Loft conversions are commonplace for creating that extra bedroom, ensuite, office, playroom or home gym.

In particular, adding an extra bedroom has long been one of the most effective ways of boosting the value of your property.

The rise in loft conversions

Planning applications for loft conversions has risen by 22% over the past five years, reaching more than 42,000 in 2017.

Due to many potential factors such as unpredictable economic times and fears over the effects of the Brexit negotiations, homeowners are choosing to adapt their homes with a loft conversion to meet their changing needs rather than join the sluggish property market.

Many families are also choosing to improve rather than move as a result of huge property price rises in recent years. Converting a loft is a cheaper option than moving and also offers a cheaper alternative to a full extension.

Another plus point for choosing to do a loft conversion over an extension is that disruption is limited – you shouldn’t need to move out and rent elsewhere while the loft conversion is being done. The building work is self-contained within the loft space, the builders can work with the loft hatch pulled up. Putting in the staircase can be one of the last things to be done, so the rest of the house can remain unaffected while the work is being done – no large amounts of building dust and dirt going through the rest of the house.

There is so much you can do with roof space. If you are lucky enough to enjoy beautiful views from your property you could even consider going upside down. To do this you would be reversing the living space by putting an open-plan living/kitchen/diner in the roof where your time is most spent, with doors onto a balcony to make the most of the view and the bedrooms downstairs.

Choosing the right material for the loft support

When you start planning your loft conversion, the appearance and use of your loft is often at the forefront of your mind – choosing colour schemes, a feature staircase or furniture.

However, one of the big decisions you will have to make in the early stages of the planning process is whether to use steel or timber beams. The beams for constructing your loft conversion are essential to make it structurally sound and must be professionally planned. If you are putting a home gym up in your loft, you don’t want to be wondering if the floor is well supported while you are pounding away on the treadmill!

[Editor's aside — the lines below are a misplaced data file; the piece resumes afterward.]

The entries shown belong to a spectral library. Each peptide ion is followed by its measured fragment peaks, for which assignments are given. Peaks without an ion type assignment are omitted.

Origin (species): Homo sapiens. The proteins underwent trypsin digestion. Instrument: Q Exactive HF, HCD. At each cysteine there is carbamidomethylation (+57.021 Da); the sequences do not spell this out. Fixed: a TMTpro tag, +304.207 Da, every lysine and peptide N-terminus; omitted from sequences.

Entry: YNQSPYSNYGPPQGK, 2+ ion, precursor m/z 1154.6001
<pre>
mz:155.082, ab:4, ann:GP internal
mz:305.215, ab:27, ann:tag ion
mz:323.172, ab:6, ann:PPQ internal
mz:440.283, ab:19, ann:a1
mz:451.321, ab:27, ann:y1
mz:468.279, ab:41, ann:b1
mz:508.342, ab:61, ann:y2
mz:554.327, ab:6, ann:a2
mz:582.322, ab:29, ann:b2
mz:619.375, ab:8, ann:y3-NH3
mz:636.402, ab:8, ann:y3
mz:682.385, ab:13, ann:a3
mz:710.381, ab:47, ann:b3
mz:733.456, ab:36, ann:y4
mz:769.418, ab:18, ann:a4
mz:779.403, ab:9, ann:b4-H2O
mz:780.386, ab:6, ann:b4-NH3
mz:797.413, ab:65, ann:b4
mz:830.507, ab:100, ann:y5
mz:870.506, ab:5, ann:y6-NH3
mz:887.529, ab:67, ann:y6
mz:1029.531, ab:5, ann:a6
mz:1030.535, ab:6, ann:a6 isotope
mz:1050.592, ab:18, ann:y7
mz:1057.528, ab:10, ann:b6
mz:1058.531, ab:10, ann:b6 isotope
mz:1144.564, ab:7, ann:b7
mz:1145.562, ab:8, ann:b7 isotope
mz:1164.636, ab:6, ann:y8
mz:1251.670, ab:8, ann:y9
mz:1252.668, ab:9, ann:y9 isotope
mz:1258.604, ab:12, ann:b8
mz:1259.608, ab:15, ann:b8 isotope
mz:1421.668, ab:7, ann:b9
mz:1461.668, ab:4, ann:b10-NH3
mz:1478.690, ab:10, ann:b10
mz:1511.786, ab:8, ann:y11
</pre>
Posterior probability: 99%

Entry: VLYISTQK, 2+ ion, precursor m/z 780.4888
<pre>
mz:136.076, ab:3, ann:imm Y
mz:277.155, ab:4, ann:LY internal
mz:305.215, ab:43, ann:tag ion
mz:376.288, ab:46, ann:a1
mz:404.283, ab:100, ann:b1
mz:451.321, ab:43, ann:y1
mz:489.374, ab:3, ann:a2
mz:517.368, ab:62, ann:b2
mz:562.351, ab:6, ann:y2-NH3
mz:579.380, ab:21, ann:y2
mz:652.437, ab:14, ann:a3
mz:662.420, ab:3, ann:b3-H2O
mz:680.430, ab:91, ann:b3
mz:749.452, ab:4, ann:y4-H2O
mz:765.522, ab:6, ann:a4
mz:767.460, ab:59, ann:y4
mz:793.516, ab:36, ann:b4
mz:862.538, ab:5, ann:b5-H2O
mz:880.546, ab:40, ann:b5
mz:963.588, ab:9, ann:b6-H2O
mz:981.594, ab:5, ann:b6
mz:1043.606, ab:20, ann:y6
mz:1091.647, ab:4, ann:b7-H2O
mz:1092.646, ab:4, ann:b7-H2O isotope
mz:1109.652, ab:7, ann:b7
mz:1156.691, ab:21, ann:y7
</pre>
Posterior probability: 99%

Loft conversion steel beams are used to take the extra load of the build. Beams are typically installed to run from side to side of a property to the other, such as from one party wall to another.

So, steel is the most popular choice for beams for your loft conversion – why is this? What are the benefits of using steel?

Structural integrity

Choosing the right beams for your loft conversion is vital – you don’t want to put your home at risk due to a poorly supported loft conversion.

Steel beams are the most popular for loft conversion as they offer the most flexibility when it comes to structure and they are able to reach longer distances.

Lower cost

Steel beams are more cost effective than timber beams because they are cheaper to buy yet have great longevity.


Both steel and timber beams are strong – but steel beams have more durability.

All wood can be susceptible to rot and moisture issues and timber beams are no exception. Timber beams can also be weakened by insect infestation.

Steel beams can suffer from rust, but can be painted and protected against rust.


Steel can be fabricated to your exact requirements using Autocad and Tekla computer drawing systems with 3D modelling.

Steel can also be broken down into smaller lengths then bolted together using splice plates to create the exact beam length in situ.

Ultimately steel is a stronger material for loft beams than the timber alternative and it is able to reach longer distances between the supports.

Converting your loft is a potential gold mine, creating extra space relatively cheaply. If you choose steel beams you will not only be saving money, but steel beams will prove less problematic in the long run.